Drug receptors and the inhibition of nerve cells

Drug receptors and the inhibition of nerve cells DECEMBER 1988 Drug receptors and the inhibition of nerve cells R. Alan North Vollum Institute, Oregon Health Sciences University, Portland, Oregon 97201, U.S.A. Introduction It would be trite indeed to say much to this audience of the contributions to pharmacology made by Sir John Gaddum. His quantitative approaches to the study of drug antagonism have found their way into most textbooks of pharmacology. I dare say that, if asked to define that aspect of the subject which is uniquely 'pharmacology'-a task of increasing difficulty in these interdisciplinary days-many Society members would think first of those quantitative methods for studying drug-receptor interactions spawned by A.J. Clark, tested with antagonists by John Gaddum, and much popularized by Heinz Schild (Clark, 1933; Gaddum, 1937; 1957; Schild, 1949). I thank the Trustees for providing me with the opportunity to add my own small tribute to the memory of John Gaddum's work; this is particularly so because-as you will see-my own research has been much influenced by his contributions. John Gaddum worked mostly with peripheral tissues. This was convenient because the tissues were readily accessible, easy to maintain in vitro, and in those days devites could be made to measure the appropriate response, http://www.deepdyve.com/assets/images/DeepDyve-Logo-lg.png British Journal of Pharmacology Wiley

Drug receptors and the inhibition of nerve cells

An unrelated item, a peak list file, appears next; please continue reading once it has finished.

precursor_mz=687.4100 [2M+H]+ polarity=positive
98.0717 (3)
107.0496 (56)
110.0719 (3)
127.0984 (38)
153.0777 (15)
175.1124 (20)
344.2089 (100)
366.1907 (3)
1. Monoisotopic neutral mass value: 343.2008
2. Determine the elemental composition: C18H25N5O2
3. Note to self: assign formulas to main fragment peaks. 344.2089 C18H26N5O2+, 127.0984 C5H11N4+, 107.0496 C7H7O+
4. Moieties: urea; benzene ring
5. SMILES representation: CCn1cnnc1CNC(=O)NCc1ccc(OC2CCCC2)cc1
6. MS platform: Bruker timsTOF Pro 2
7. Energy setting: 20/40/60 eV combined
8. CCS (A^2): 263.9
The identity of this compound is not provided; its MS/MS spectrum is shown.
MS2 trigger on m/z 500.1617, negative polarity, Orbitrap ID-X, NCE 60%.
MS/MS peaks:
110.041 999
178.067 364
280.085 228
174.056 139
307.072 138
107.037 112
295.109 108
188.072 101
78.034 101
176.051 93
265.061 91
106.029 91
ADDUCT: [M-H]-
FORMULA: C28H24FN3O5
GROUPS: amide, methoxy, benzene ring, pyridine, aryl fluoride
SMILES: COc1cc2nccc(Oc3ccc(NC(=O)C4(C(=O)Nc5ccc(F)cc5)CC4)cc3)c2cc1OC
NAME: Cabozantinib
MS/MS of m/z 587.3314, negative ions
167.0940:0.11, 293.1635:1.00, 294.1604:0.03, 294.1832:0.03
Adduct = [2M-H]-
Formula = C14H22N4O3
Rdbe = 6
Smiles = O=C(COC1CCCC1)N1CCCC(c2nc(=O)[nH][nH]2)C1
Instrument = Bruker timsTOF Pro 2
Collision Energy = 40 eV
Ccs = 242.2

British Journal of Pharmacology, Volume 98 (1) – Sep 1, 1989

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Publisher
Wiley
Copyright
1989 British Pharmacological Society
ISSN
0007-1188
eISSN
1476-5381
D.O.I.
10.1111/j.1476-5381.1989.tb16855.x
Publisher site
See Article on Publisher Site

Abstract

DECEMBER 1988 Drug receptors and the inhibition of nerve cells R. Alan North Vollum Institute, Oregon Health Sciences University, Portland, Oregon 97201, U.S.A. Introduction It would be trite indeed to say much to this audience of the contributions to pharmacology made by Sir John Gaddum. His quantitative approaches to the study of drug antagonism have found their way into most textbooks of pharmacology. I dare say that, if asked to define that aspect of the subject which is uniquely 'pharmacology'-a task of increasing difficulty in these interdisciplinary days-many Society members would think first of those quantitative methods for studying drug-receptor interactions spawned by A.J. Clark, tested with antagonists by John Gaddum, and much popularized by Heinz Schild (Clark, 1933; Gaddum, 1937; 1957; Schild, 1949). I thank the Trustees for providing me with the opportunity to add my own small tribute to the memory of John Gaddum's work; this is particularly so because-as you will see-my own research has been much influenced by his contributions. John Gaddum worked mostly with peripheral tissues. This was convenient because the tissues were readily accessible, easy to maintain in vitro, and in those days devites could be made to measure the appropriate response,

Journal

British Journal of PharmacologyWiley

Published: Sep 1, 1989

References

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